But this is usually missing from many political discussions, and it may even be something that the public simply don't care to hear, especially if they can be seduced by just sound bites. A lot of discussion in this area are often simply statements made without a lot of justification, and even if there were, they were mainly anecdotes. To me, this is why discussion on such topics can often be done verbally, because they are mainly "abstract", qualitative ideas (i.e. what goes up, must come down) without diving into the details (i.e. when and where it comes down).

But then you could turn around and ask me "But ZapperZ, isn't this how science articles and news are also done? I seldom seen pictures or number to explain the science that is being reported."

That is true, but that is because scientists and science writers (who are often not scientists themselves) have learned to communicate more effectively with the public, i.e. we can't bore then with the details and the numbers if we want to get their attention. Instead, we have to use bells and whistles, and we must be perky and superficial. But in my case, I find that being superficial and qualitative were sufficient in my discussion on political and social matters, but it wasn't sufficient when I had to answer a question on why centrifugal force is a "fictitious force". In fact, I had to get up from my chair and had to illustrate certain things by acting it to be able to get the message across. I didn't have to do anything close to that to discuss the latest local election in my area.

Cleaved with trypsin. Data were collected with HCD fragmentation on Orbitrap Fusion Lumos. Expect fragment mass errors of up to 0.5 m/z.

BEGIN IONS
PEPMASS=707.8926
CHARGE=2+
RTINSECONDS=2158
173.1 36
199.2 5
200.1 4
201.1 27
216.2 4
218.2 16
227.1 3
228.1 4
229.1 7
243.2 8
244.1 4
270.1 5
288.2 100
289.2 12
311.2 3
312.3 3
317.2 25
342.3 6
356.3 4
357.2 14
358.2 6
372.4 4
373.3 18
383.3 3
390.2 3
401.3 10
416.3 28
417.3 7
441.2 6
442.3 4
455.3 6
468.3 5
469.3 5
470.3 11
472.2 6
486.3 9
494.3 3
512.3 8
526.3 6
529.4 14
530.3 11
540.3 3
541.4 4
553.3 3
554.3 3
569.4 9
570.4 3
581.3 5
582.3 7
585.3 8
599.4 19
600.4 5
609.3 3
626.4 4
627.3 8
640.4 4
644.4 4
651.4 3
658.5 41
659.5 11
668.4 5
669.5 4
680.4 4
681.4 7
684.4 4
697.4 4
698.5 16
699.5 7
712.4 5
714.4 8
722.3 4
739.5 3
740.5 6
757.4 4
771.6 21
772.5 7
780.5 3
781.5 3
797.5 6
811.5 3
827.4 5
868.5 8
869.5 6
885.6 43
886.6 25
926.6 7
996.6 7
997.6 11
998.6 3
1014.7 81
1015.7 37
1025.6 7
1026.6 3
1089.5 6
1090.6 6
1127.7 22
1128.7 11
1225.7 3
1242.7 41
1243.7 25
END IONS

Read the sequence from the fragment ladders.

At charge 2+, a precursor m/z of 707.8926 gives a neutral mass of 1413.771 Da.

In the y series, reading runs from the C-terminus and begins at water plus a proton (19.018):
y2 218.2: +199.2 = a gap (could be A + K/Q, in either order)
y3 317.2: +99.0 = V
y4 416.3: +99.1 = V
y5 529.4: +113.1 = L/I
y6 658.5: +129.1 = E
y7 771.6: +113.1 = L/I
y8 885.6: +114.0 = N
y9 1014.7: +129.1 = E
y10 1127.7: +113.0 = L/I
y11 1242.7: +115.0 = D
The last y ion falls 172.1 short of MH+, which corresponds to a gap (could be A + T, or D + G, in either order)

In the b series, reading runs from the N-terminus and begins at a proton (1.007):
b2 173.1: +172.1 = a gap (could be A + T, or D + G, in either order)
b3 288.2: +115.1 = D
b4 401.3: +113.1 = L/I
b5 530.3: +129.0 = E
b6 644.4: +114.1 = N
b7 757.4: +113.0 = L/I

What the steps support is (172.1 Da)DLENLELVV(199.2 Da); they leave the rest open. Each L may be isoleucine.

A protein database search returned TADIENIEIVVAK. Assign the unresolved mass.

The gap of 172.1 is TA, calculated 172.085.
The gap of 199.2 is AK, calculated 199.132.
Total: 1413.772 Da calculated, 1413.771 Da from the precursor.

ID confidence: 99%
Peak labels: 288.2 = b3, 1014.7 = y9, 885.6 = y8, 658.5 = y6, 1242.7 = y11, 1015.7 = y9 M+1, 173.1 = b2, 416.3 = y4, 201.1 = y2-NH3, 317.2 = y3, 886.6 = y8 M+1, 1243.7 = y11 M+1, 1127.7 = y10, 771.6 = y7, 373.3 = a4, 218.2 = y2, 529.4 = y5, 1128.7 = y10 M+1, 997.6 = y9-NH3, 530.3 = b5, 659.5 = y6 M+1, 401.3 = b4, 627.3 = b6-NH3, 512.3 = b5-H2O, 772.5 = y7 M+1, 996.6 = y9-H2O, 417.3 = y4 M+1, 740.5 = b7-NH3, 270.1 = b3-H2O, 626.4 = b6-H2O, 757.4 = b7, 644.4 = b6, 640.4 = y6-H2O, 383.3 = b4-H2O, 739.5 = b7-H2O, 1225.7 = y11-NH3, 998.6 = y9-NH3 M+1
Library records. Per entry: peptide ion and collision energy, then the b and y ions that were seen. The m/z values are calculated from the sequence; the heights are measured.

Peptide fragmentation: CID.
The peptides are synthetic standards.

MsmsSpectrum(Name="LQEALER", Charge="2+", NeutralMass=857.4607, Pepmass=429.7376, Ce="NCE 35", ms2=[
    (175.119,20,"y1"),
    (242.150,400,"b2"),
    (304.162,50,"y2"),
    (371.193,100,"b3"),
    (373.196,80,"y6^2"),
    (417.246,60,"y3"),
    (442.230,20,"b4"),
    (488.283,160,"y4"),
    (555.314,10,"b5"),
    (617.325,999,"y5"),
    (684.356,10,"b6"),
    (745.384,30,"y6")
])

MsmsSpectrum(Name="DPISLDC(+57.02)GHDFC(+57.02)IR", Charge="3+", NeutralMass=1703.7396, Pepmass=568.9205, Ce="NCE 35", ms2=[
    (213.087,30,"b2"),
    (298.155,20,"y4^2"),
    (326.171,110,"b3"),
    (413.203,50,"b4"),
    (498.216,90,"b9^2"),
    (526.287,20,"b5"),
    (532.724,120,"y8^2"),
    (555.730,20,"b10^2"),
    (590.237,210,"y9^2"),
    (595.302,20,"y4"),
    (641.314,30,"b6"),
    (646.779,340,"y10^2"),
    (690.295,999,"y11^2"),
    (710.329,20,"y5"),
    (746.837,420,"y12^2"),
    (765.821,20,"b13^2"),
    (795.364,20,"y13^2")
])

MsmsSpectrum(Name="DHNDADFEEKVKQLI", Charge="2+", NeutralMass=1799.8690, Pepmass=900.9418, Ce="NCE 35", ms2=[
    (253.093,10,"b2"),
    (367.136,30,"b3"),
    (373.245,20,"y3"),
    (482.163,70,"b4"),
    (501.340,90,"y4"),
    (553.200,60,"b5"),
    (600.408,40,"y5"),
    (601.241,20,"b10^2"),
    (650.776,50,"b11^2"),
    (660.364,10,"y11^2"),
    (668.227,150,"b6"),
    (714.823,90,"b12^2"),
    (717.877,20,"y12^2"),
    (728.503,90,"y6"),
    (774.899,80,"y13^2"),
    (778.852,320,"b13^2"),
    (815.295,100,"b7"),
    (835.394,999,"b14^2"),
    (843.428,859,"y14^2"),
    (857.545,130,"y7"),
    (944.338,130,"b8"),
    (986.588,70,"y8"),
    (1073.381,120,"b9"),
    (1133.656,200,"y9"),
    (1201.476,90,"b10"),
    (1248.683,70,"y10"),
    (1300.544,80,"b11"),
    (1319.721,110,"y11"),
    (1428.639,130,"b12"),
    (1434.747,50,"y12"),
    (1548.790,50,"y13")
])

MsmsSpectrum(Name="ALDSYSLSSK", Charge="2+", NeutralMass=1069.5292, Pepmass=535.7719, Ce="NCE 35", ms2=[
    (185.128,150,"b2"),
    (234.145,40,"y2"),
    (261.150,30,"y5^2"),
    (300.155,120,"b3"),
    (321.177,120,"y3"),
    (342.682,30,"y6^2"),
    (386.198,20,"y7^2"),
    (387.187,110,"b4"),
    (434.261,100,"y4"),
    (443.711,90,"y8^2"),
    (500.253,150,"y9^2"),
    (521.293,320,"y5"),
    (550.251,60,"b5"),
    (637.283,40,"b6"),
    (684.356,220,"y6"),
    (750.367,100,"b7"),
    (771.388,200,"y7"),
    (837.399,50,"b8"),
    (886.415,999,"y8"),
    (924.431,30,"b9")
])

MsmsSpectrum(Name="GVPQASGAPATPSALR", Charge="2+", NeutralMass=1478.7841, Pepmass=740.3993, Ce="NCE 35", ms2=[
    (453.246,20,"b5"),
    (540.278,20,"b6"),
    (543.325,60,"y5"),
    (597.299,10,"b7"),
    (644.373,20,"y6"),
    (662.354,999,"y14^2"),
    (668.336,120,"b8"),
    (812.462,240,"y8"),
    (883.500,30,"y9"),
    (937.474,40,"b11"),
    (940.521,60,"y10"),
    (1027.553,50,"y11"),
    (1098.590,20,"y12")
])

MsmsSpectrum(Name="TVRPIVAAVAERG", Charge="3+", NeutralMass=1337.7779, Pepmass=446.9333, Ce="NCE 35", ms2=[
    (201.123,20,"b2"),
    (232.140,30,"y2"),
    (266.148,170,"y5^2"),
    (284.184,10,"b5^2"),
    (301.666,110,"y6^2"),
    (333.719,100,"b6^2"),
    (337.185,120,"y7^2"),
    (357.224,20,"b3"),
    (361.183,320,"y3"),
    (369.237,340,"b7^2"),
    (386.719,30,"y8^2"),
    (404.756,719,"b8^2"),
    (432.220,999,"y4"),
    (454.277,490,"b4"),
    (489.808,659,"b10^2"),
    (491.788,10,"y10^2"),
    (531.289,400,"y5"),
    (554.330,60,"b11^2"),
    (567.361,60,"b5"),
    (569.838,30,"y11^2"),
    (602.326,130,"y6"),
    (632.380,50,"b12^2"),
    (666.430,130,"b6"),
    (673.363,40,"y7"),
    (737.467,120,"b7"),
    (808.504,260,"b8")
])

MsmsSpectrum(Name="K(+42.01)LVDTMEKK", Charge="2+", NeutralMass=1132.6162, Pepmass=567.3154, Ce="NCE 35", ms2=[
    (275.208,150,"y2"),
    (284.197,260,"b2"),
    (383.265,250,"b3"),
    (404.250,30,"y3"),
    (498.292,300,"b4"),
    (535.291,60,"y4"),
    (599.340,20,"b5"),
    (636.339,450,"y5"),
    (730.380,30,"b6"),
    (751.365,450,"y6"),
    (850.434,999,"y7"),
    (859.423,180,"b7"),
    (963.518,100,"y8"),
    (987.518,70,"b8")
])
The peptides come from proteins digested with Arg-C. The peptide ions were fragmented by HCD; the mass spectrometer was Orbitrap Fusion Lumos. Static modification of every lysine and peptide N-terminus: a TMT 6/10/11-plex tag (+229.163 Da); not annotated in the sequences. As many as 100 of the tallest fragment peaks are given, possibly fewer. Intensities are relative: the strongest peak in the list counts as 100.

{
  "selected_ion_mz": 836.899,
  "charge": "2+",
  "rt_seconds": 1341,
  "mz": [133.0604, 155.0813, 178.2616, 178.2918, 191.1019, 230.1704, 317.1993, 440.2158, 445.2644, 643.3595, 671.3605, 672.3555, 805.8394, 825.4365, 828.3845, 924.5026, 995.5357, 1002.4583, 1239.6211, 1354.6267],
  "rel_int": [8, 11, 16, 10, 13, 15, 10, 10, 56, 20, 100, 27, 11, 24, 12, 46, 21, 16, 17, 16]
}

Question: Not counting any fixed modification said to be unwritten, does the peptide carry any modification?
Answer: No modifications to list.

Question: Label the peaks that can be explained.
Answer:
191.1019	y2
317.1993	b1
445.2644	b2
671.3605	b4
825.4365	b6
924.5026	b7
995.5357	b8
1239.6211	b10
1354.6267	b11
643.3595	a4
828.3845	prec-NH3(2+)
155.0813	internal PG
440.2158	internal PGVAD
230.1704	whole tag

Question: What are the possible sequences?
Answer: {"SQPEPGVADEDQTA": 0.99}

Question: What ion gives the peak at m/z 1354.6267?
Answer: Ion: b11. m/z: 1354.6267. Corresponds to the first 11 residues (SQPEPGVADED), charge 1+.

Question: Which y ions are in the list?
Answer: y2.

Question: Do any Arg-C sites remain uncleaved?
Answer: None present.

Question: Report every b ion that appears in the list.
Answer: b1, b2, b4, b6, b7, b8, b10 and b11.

So maybe there is an inherent differences in these two board areas that can't be changed or eliminated, very much like dogs and cats. But I've seen dogs and cats get along very well and learn from each other. And certainly while those in STEM areas are learning how to communicate better to the public, and those in politics, economics, and social science are applying more quantitative aspects to their studies, are the public aware of such differences and how they could learn from it to look internally on how they analyze and conclude something? Have they looked at the differences between dogs and cats deeply enough beyond just the superficial level?

I don't know.